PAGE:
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Oil Tanks

The markets look to finish down a little this week giving back a small percentage of the recent gains.  It all started with a historic drop in the price of oil and is finishing on another round of federal stimulus.  With these two items moving markets this week, let’s take a closer look.
In a shocking turn of events, WTI Crude briefly went negative this week.  This is an exceptionally unusual situation and is worth better understanding.  For months now the price of oil has been falling.  Even before the coronavirus hit, oil demand had been declining as the global economy slowed.  Neither OPEC nor Russia would agree to slash oil production and the drop in the price of oil accelerated.  Then the pandemic hit, and states issued stay-at-home orders.  Recent data from Discover Financial suggests demand for petroleum dropped by 60% making matters worse.  This all culminated with the May WTI Crude futures contract this week which went negative for the first time ever.  Certainly, oil has value, but what if I told you there was nowhere to store it?  That is the current situation.  These oil contracts are expected to be delivered in Cushing, Oklahoma and there is literally nowhere to put the stuff.  Traders are struggling to find enough ships, railcars, caverns, and pipelines to store the fuel.  In fact, dozens of oil tankers have been booked in recent days to store at least 30 million barrels, adding to the 130 million barrels of crude already floating at sea.  At the moment, there are three dozen ships gathered off the coast of California holding enough crude oil to satisfy 20% of the WORLD’s daily consumption.  While WTI Crude has recovered somewhat in the past couple of days, it remains far below normal.  In fact, the White House is considering a plan to pay oil drillers to stop drilling.  These are indeed unusual times.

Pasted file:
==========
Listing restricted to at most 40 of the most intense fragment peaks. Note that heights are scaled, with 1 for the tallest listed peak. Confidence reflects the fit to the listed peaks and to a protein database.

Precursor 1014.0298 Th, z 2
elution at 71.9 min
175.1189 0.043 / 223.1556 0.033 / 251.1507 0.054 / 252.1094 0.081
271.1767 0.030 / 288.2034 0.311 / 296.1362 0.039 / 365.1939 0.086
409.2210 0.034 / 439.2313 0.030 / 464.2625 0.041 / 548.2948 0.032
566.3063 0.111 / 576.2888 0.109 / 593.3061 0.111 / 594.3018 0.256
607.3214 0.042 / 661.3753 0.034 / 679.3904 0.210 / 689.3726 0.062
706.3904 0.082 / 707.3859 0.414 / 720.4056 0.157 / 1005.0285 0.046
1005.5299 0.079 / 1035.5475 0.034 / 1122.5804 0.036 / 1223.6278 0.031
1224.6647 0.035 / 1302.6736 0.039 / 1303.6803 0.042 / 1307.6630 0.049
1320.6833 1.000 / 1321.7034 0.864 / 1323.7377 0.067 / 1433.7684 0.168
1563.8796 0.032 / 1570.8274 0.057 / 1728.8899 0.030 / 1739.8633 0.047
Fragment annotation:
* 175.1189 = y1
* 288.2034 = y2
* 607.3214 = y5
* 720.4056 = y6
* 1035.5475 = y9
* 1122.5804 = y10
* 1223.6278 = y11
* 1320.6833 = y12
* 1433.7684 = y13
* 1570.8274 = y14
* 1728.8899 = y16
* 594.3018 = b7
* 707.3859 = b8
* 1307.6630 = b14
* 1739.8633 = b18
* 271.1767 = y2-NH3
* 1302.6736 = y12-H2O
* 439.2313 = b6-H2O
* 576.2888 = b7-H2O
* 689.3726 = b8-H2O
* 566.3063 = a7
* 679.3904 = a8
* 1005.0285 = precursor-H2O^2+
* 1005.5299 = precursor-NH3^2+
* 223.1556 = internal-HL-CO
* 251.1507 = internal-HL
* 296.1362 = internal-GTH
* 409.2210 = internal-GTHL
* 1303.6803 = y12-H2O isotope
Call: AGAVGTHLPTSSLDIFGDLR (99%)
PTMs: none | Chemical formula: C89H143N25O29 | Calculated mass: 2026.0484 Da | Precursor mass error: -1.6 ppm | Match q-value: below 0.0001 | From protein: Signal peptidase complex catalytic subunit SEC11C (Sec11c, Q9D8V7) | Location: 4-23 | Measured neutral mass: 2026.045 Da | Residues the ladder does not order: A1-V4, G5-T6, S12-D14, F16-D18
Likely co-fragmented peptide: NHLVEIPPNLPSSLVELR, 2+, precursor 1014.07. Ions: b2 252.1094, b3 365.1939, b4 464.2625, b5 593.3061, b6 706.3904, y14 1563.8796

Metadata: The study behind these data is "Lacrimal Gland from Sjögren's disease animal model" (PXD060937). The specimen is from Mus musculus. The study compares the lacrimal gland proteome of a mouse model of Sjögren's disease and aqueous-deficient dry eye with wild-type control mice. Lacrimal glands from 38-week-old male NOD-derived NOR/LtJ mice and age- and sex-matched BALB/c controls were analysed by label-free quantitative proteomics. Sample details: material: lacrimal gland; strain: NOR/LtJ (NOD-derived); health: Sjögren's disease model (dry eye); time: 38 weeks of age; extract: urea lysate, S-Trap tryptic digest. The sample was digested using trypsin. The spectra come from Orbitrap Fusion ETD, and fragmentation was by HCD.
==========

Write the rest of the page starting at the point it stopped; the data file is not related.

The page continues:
The other bit of news that moved markets is that Congress passed a $484 billion package to bolster small business and hospitals replenishing the previous bill that passed just a few weeks ago.  It can’t come soon enough as another 4 million people filed for unemployment this week bringing the total over the past month to 26.5 million people.  The measure injects another $310 billion into a key loan program designed to keep employees on small company payrolls.  Included in this bill is $75 billion in hospital relief and $25 billion for coronavirus testing.  The administration is also walking back recipients of the earlier aid who are public companies, hedge funds, or private equity companies.  It is not clear how many companies received aid under the first aid package but there is some contentious debate that larger companies were put ahead of small companies.  Banks stand to earn $10 billion in administering the aid, with one unintended consequence being that the larger the loan/grant, the more the bank earns in fees.  Banks naturally focused on their largest clients first.  Hopefully, the next round of aid is doled out more equitably.
In what I would consider a controversial move, Fannie Mae and Freddie Mac can now buy some single-family mortgages in forbearance in a move intended to “provide liquidity to mortgage markets and allow originators to keep lending.”  While this may sound like a good move, it is essentially moving potentially bad debt off the balance sheets of financial institutions and onto that of the federal government.  While Fannie and Freddie aren’t technically government agencies, if it walks like a duck and quacks like a duck… you know the saying.  As of April 12, nearly six percent of all mortgages nationwide were in forbearance.  That equates to roughly 3 million homeowners and is most likely higher today.   Keep an eye on this as it develops in the weeks ahead.

In closing, I turn to beer.  I know many of you may not drink the stuff, but it is becoming a big problem and not for the reasons you may think.  I came across an article today that pointed out the beer industry is sitting on roughly 10 million gallons of unused beer left in venues during March with even more stuck at distributors’ warehouses.  This beer, which will inevitably go stale, could cost the beer industry as much as $1 billion and getting rid of it isn’t as easy as it sounds.  Dumping the unused beer isn’t an option.  Environmental regulations say large volumes of beer shouldn’t be poured down drains or into rivers because it can disturb the pH balance, reduce oxygen in the water, and produce undesirable bacteria.  Some creative solutions include sending expired beer back to distillers to turn it into hand sanitizer (beer scented?).  I can already hear some of you saying, “I’m ready to do my part.” Now you know.

Bruce J. Mason, MBA